Forgive us our mistake.
Quote from: LJN on March 17, 2016, 02:55:41 AM
[...]1/2 watt carbon composition types
Organ makers used 1/2W carbon comps because they were the *cheapest* resistors back when the organs were made. The organs had signal levels of several to many volts so the internal uglinesses of the carbon comp resistors were not very noticeable.
QuoteI'm planning on using them in my more important fuzz pedal builds.
?? More important fuzz pedal builds??

QuoteThey seem to work really good in my Tone Bender MkI clone.
How exactly are you measuring "good"?

QuoteIn fact, it sounded better to me after changing over to these old resistors, which have drifted with age.
In formal psychological research, designing experiments to find out what people really like or not requires that the experiment hide what is being tested because people simply cannot be objective about outcomes on tests they make themselves. They will like **whatever** they do, thinking it makes a positive change.

So what this proves is not that carbon comp resistors sound bettter, but that you have the response to your own tinkering that a human would.

QuoteAnyway, I'm wondering what you guy's opinions are on the subject
First, some facts, rather than opinions.
Carbon comp resistors have excess noise above what pure carbon would as a result of their construction. Carbon film resistors have lower noise. Lower yet is metal film, and lowest is wirewound. Carbon comp resistors drift worse than any of these, and have a higher failure rate. Carbon comp got the reputation for "good tone" because they also have a high voltage coefficient of resistance, and so in vacuum tube circuits where the voltage across the resistor varies by something over 100V, they can introduce a little soft asymmetrical distortion, which guitarists have a sweet tooth for.

My opinion is that it's silly to introduce noisier, driftier, more-likely-to-fail parts into a pedal build *unless* what you're really after is advertising bragging rights to sell the pedal to less-well-informed people.
and if a few hundred ohms difference is really enough to significantly affect the outcome.
No. A few hundred ohms is not enough to significantly affect the outcome.

Being human is, though.   :)
Amplifier Discussion / More Thomas Vox boards
February 06, 2016, 10:13:40 AM
I just got the first protos of two more PCBs for the Thomas Vox line. These two boards go on the power chassis. One holds a pair of snap-in style electro caps and a bridge rectifier module and replaces the two twist-lock can caps in the original. The other implements the power amp circuit board from the originals, for any of the 30W, 60W or 120W amps. This renews the power chassis on any of the Beatle, Guardsman, Viscount, Buckingham, Westminister, Sovereign, and Scorpion amps.
Quote from: engelheimer on December 18, 2015, 08:41:32 PM
I posted this on the Marshall Forum last week and they gave me the boot,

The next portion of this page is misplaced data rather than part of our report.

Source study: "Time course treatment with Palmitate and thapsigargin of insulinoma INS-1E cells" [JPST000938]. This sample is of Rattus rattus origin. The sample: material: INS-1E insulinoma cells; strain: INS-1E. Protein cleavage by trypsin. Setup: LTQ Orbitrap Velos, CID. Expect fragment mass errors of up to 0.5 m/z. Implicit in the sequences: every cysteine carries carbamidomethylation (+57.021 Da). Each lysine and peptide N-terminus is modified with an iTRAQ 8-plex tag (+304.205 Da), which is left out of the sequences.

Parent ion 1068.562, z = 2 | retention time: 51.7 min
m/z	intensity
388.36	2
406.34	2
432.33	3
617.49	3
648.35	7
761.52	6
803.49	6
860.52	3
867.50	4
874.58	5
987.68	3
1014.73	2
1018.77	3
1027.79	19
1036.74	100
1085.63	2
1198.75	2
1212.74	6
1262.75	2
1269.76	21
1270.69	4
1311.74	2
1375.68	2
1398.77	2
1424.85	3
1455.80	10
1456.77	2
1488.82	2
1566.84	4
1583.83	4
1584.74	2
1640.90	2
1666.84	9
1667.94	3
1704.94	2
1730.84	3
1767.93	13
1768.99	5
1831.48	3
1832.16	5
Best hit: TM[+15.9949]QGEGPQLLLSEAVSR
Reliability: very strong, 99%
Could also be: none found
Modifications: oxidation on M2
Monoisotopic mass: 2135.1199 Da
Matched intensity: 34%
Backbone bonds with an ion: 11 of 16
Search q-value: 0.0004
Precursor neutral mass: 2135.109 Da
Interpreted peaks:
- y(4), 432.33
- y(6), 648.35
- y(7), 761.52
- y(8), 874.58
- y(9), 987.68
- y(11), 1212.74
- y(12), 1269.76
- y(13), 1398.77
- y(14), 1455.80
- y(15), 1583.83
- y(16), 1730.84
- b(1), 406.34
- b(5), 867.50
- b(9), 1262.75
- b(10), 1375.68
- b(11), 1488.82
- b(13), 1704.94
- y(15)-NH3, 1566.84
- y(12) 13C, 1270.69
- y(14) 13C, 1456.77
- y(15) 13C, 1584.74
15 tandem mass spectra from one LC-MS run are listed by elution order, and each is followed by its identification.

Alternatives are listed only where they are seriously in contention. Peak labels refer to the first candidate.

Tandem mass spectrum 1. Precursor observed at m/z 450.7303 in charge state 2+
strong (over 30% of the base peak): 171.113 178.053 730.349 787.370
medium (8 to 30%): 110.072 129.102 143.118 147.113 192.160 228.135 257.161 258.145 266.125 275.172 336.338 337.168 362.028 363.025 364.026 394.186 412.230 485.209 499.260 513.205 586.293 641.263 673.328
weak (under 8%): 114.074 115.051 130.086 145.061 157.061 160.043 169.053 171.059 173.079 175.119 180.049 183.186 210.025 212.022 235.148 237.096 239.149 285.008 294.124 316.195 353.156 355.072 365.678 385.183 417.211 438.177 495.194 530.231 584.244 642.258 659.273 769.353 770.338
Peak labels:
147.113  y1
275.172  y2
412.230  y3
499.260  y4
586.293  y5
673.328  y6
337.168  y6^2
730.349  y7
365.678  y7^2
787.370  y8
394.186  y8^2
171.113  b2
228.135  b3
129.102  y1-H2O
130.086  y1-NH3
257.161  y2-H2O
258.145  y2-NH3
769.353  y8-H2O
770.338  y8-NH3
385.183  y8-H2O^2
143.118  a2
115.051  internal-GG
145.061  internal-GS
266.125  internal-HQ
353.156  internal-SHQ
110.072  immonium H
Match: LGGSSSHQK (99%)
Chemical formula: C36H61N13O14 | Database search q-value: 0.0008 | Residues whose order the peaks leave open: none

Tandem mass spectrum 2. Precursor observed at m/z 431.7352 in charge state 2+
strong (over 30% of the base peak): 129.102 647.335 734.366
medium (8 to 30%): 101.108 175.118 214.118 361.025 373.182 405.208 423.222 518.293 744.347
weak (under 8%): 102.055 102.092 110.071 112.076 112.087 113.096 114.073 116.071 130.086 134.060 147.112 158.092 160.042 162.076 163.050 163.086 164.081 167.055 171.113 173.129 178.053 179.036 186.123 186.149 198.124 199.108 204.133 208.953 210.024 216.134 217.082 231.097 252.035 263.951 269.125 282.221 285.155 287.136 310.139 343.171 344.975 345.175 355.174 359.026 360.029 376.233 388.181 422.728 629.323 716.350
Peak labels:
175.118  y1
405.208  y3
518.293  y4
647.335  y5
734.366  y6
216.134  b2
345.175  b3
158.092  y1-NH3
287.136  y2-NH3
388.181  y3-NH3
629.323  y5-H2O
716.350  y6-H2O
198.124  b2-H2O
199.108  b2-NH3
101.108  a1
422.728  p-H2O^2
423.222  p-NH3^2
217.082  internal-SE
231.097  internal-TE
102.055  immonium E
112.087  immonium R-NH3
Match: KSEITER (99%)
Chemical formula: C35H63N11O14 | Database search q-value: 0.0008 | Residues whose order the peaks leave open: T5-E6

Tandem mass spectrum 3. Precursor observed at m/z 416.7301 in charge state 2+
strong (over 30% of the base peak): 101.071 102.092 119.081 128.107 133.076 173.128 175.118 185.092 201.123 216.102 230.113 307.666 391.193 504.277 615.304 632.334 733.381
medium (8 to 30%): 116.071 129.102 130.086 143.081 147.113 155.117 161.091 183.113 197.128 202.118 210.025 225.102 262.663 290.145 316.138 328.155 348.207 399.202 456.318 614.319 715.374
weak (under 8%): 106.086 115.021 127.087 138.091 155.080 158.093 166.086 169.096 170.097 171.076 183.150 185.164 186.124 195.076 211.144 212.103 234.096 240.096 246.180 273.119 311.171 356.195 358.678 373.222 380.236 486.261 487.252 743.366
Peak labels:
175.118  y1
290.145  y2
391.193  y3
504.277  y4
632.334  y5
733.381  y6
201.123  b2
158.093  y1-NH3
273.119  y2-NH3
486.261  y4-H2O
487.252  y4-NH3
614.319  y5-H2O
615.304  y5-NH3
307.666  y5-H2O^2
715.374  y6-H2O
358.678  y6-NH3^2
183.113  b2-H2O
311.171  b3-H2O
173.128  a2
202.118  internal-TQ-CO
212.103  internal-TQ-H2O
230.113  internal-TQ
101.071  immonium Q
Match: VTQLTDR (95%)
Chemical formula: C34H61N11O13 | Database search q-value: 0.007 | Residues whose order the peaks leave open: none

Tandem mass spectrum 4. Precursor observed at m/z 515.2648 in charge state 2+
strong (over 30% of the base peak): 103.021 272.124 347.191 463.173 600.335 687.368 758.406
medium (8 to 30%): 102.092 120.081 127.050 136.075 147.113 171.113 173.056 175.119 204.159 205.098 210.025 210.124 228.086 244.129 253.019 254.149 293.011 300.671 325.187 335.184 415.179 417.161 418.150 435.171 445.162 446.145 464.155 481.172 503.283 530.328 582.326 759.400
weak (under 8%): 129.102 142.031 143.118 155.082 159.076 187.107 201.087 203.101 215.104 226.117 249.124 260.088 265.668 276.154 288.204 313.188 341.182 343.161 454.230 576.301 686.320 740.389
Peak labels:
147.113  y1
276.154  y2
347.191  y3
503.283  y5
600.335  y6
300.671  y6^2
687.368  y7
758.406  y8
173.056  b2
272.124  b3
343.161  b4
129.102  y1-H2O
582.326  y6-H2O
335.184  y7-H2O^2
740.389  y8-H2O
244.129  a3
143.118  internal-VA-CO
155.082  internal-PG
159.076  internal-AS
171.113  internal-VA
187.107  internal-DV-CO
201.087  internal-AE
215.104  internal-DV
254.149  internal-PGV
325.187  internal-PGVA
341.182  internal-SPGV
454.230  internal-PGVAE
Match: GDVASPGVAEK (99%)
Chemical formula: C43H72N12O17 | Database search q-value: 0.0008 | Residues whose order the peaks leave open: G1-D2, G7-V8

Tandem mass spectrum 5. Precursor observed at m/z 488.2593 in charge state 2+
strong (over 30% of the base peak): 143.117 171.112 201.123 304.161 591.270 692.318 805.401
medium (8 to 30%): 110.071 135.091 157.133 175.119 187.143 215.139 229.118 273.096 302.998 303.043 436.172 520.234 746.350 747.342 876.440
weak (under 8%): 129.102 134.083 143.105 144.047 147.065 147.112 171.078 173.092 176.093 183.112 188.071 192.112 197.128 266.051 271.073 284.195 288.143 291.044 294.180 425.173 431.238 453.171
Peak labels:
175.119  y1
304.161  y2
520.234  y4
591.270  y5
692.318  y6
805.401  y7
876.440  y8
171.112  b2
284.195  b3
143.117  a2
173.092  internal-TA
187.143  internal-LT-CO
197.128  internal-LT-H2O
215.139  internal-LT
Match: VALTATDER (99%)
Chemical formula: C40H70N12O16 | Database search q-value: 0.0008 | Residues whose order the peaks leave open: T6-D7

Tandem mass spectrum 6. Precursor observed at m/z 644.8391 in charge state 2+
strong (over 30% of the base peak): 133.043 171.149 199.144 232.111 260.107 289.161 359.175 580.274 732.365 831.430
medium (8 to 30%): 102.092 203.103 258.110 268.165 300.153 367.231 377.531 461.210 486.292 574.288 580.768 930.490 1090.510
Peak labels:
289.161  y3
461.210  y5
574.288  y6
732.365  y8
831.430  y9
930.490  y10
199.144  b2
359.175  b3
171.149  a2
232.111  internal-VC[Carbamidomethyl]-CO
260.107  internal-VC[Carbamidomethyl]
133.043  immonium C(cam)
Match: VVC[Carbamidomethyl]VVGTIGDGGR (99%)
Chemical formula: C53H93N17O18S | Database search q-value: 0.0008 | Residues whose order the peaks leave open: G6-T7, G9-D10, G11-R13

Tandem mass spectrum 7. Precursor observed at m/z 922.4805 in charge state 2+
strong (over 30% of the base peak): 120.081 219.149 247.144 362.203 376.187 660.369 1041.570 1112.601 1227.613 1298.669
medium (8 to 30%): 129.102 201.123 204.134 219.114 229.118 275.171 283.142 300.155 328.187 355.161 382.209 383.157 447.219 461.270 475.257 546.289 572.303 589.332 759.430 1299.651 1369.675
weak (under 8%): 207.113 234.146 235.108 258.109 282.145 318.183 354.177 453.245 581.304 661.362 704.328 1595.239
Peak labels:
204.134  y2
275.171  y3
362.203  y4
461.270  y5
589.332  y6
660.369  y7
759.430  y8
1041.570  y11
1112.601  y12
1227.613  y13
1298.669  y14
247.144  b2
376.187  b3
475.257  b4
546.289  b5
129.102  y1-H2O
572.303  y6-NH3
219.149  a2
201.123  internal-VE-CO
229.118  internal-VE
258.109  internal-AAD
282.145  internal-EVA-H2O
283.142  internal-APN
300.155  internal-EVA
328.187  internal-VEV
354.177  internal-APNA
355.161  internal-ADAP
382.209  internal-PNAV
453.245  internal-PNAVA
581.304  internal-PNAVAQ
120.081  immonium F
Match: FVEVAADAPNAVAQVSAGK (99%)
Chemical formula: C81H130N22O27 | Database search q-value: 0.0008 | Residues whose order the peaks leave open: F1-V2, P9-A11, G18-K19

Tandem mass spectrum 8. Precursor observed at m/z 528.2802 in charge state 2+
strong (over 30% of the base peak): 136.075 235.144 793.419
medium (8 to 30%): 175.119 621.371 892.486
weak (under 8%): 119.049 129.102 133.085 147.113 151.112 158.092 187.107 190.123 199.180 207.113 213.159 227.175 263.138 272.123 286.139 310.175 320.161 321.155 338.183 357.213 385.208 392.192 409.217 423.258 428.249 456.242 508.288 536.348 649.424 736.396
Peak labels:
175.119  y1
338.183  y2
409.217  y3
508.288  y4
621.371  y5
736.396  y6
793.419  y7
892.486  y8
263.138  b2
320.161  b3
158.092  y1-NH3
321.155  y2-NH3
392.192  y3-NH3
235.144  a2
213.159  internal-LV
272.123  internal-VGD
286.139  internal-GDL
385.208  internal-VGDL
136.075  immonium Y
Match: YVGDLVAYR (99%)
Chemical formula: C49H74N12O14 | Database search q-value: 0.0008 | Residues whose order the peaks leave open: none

That's a pretty ominous start.

Swap the 7815/7915 TO220's with 7818/7918 TO220's, with the +3 and -3v supply boost you get headroom and crunch out the wazoo.
That doesn't make any technical sense. The difference between ±15 and ±18V doesn't make that much difference to the signal an opamp can put out. Even if it were clipping at 15V and not at 18, the difference in signal level is only about 1.6db.

This might be significant if there was something following the opamp that clipped sharply at, say ±15.5V, but that is antithetical to the idea of "increased headroom", and increased headroom is also antithetical to "crunch out the wazoo".

Doesn't make sense as stated. Of course, you go on to say:
My objective here is to entertain, annoy, confuse and send others off on tangents.
So maybe you're being absolutely straight with us - you're here to cause havoc. Most forums do not take kindly to that. There's quite enough of that with everyone trying to play nice.

You may want to rethink your approach to forums; otherwise many forums may give you the boot. I've seen it happen before, to others with what turned out to be similar agendas.

Amplifier Discussion / Re: op amp substitution question
October 19, 2015, 07:51:42 PM
Quote from: plugger on October 19, 2015, 11:00:51 AM
Can someone explain why substituting one op amp for another in a preamp stage [...] would result in more gain through the preamp stage? I can't really square this with my understanding of how op amps work. [...]

Why would this be?
It probably isn't. At least it isn't until you look more closely at the word "gain".

If by "gain" what you really mean is "distortion", like many people casually and incorrectly use the word, you probably do get more distortion. This can easily happen if the opamps happen to have different degrees to which the outputs can approach the supply rails. An opamp that can only go to within 3V of its power supply rails will distort sooner than one that can approach the rails to within a volt, and be more distorted with the same signal voltage an power supply voltages. And it will sound different to one that can go to within 0.3V of the negative supply but only 3V of the positive supply, all of which exist as standard opamps with compatible pinouts.

Ack - I already got a proofreader on that one.

You want to volunteer for the next booklet? There's going to be several on different parts of the Thomas Vox line.